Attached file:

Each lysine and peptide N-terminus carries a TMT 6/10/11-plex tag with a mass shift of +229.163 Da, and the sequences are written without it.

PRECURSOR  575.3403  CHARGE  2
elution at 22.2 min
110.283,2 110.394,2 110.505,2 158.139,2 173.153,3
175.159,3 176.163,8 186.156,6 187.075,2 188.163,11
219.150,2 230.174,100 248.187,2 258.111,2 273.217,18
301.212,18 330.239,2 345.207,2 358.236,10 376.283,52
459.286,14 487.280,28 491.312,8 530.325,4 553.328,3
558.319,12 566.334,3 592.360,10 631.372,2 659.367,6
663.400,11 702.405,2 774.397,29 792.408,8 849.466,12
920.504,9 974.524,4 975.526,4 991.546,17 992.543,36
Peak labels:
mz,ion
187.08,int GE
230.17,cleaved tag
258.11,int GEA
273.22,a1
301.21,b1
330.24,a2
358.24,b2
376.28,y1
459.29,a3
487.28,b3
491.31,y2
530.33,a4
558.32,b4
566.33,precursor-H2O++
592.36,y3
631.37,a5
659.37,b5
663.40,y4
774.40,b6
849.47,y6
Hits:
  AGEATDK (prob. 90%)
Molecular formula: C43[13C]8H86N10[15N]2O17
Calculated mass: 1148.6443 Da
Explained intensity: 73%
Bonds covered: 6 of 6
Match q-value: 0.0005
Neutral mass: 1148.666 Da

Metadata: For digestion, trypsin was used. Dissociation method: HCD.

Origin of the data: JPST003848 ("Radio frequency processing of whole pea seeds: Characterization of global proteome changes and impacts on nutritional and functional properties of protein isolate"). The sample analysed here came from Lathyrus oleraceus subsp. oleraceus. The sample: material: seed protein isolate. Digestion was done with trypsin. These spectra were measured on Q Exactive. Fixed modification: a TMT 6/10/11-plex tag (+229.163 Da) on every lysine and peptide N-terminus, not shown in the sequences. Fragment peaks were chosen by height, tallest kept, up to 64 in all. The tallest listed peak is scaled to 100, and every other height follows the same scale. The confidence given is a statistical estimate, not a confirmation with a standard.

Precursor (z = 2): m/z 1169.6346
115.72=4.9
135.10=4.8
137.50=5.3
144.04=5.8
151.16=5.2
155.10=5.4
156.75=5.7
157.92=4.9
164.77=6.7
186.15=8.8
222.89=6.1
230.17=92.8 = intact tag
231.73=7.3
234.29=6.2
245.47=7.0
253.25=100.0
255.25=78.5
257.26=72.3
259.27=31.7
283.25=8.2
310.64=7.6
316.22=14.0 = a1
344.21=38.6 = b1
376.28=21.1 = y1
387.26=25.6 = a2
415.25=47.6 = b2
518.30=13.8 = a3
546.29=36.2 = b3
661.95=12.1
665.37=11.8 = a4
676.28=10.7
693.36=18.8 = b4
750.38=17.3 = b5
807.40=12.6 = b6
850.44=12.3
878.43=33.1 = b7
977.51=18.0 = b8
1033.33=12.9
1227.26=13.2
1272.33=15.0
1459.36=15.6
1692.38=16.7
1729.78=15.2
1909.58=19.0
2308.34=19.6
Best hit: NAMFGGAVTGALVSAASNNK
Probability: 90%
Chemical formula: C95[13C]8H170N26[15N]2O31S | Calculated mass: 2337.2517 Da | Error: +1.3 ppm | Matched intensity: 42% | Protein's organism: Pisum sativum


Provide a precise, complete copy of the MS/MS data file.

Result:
Each lysine and peptide N-terminus carries a TMT 6/10/11-plex tag with a mass shift of +229.163 Da, and the sequences are written without it.

PRECURSOR  575.3403  CHARGE  2
elution at 22.2 min
110.283,2 110.394,2 110.505,2 158.139,2 173.153,3
175.159,3 176.163,8 186.156,6 187.075,2 188.163,11
219.150,2 230.174,100 248.187,2 258.111,2 273.217,18
301.212,18 330.239,2 345.207,2 358.236,10 376.283,52
459.286,14 487.280,28 491.312,8 530.325,4 553.328,3
558.319,12 566.334,3 592.360,10 631.372,2 659.367,6
663.400,11 702.405,2 774.397,29 792.408,8 849.466,12
920.504,9 974.524,4 975.526,4 991.546,17 992.543,36
Peak labels:
mz,ion
187.08,int GE
230.17,cleaved tag
258.11,int GEA
273.22,a1
301.21,b1
330.24,a2
358.24,b2
376.28,y1
459.29,a3
487.28,b3
491.31,y2
530.33,a4
558.32,b4
566.33,precursor-H2O++
592.36,y3
631.37,a5
659.37,b5
663.40,y4
774.40,b6
849.47,y6
Hits:
  AGEATDK (prob. 90%)
Molecular formula: C43[13C]8H86N10[15N]2O17
Calculated mass: 1148.6443 Da
Explained intensity: 73%
Bonds covered: 6 of 6
Match q-value: 0.0005
Neutral mass: 1148.666 Da

Metadata: For digestion, trypsin was used. Dissociation method: HCD.

Origin of the data: JPST003848 ("Radio frequency processing of whole pea seeds: Characterization of global proteome changes and impacts on nutritional and functional properties of protein isolate"). The sample analysed here came from Lathyrus oleraceus subsp. oleraceus. The sample: material: seed protein isolate. Digestion was done with trypsin. These spectra were measured on Q Exactive. Fixed modification: a TMT 6/10/11-plex tag (+229.163 Da) on every lysine and peptide N-terminus, not shown in the sequences. Fragment peaks were chosen by height, tallest kept, up to 64 in all. The tallest listed peak is scaled to 100, and every other height follows the same scale. The confidence given is a statistical estimate, not a confirmation with a standard.

Precursor (z = 2): m/z 1169.6346
115.72=4.9
135.10=4.8
137.50=5.3
144.04=5.8
151.16=5.2
155.10=5.4
156.75=5.7
157.92=4.9
164.77=6.7
186.15=8.8
222.89=6.1
230.17=92.8 = intact tag
231.73=7.3
234.29=6.2
245.47=7.0
253.25=100.0
255.25=78.5
257.26=72.3
259.27=31.7
283.25=8.2
310.64=7.6
316.22=14.0 = a1
344.21=38.6 = b1
376.28=21.1 = y1
387.26=25.6 = a2
415.25=47.6 = b2
518.30=13.8 = a3
546.29=36.2 = b3
661.95=12.1
665.37=11.8 = a4
676.28=10.7
693.36=18.8 = b4
750.38=17.3 = b5
807.40=12.6 = b6
850.44=12.3
878.43=33.1 = b7
977.51=18.0 = b8
1033.33=12.9
1227.26=13.2
1272.33=15.0
1459.36=15.6
1692.38=16.7
1729.78=15.2
1909.58=19.0
2308.34=19.6
Best hit: NAMFGGAVTGALVSAASNNK
Probability: 90%
Chemical formula: C95[13C]8H170N26[15N]2O31S | Calculated mass: 2337.2517 Da | Error: +1.3 ppm | Matched intensity: 42% | Protein's organism: Pisum sativum